A business entity can have its own business credit record and score. Lenders, suppliers, vendors, and even potential customers might check a company’s credit score (which is publicly available) before providing funding or doing business with the company.
Business credit stands as a sign of a company’s financial fitness and how responsible it is in handling its money. A business with a good credit history may benefit in several ways.
- Increased likelihood of getting funding
- Lower interest rates on loans
- Lower insurance premiums
- More favorable terms and payment arrangements with vendors and suppliers
- Better prices on goods and services
After starting a company, it’s essential that entrepreneurs begin to build business credit. Just as an individual’s personal credit history can affect their ability to secure loans or get a job, a company’s credit history can dramatically impact its ability to survive and grow.
Here are seven tips for building business credit to get you off on the right foot.
1. Form an LLC or Incorporate the Business
Registering a company as a formal business entity — e.g., Limited Liability Company (LLC), C Corporation, or Limited Liability Partnership (LLP) — enables it to establish its own credit profile. A registered business becomes recognized as a separate legal entity and is treated as a separate being from its owner(s).
Operating a business as a sole proprietorship provides no legal or financial separation between a company and its owner. So, an individual’s personal credit history will also apply to the business, impacting its ability to secure loans, enter into contracts, etc.
2. Request an EIN
An Employer Identification Number (EIN) is a federal tax ID number for a business entity. Multi-member LLCs, corporations, and any business with employees must have an EIN for tax purposes. Even when the IRS does not require a company to have an EIN, it’s beneficial because it identifies the business as its own entity separate from its. Companies typically need an EIN to open a business bank account, apply for licenses and permits, file business tax returns, and apply for business credit.
3. Open a Business Bank Account
It’s critical that a business has its own bank account and does not commingle finances with its owner’s personal accounts. Having a business banking relationship is important for obtaining funding, as lenders often ask for bank references on their credit applications. Keeping business funds separate from owners’ personal finances is an ongoing business compliance requirement for LLCs and corporations. Failure to keep personal and business monies independent can cause a company to fall out of good standing with the state.
4. Get a Business Credit Card
Another way to establish business credit is to apply for and regularly use a business credit card that reports to the major commercial credit reporting agencies. Paying credit card bills on time — or early — helps build a strong credit score.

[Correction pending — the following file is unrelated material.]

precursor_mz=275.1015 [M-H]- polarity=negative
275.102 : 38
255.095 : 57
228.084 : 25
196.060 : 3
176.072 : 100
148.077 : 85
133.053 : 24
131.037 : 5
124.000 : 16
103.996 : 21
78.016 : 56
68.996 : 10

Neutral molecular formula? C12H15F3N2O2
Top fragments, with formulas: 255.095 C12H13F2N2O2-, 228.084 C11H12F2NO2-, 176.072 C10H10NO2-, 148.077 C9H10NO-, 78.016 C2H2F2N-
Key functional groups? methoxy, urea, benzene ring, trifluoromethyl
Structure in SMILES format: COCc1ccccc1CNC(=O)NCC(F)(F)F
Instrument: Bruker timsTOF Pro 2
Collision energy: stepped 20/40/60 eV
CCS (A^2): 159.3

5. Apply for a DUNS Number
Dun & Bradstreet, a business credit rating and reporting agency, issues 9-character business identifiers called DUNS (Data Universal Number System) numbers for free to companies. Business owners must request them from Dun & Bradstreet.
Other credit reporting agencies (such as Equifax and Experian) also have business ID numbers for tracking and reporting companies’ credit. Unlike DUNS numbers, those business identifiers are automatically issued — no special request is needed.
6. Establish Supplier Relationships
Choosing vendors and suppliers that report payment activity to a business credit reporting bureau, such as Dun & Bradstreet and Equifax Small Business, can help build business credit, too. Consider applying for net terms (also known as “tradelines”) with vendors that report payment activity to the credit agencies. For example, a net-30 term is an arrangement that gives a company 30 days to pay invoices for goods or services it has already received.
7. Pay Bills on Time
A company’s payment history with vendors and creditors that report to credit agencies impacts credit scores significantly. A business must pay its invoices on time — the earlier, the better — to earn the highest credit score possible.
How to Track Your Business Credit
Business owners should regularly monitor their business credit files to know where their company stands AND detect any mistakes on their credit reports.
The various agencies may collect different information, so it’s essential to check all their reports for accuracy. If any errors exist, business owners can file a dispute to explain the discrepancies and request corrections. Checking business credit reports several times a year can also help identify fraudulent activity in a timely manner.
The longer a business’s credit history shows a track record of ample activity and responsibility, the more likely credit bureaus will rate them favorably. So, it’s beneficial for companies to start building and tracking their business credit as soon as possible to put themselves in the best possible position for future success.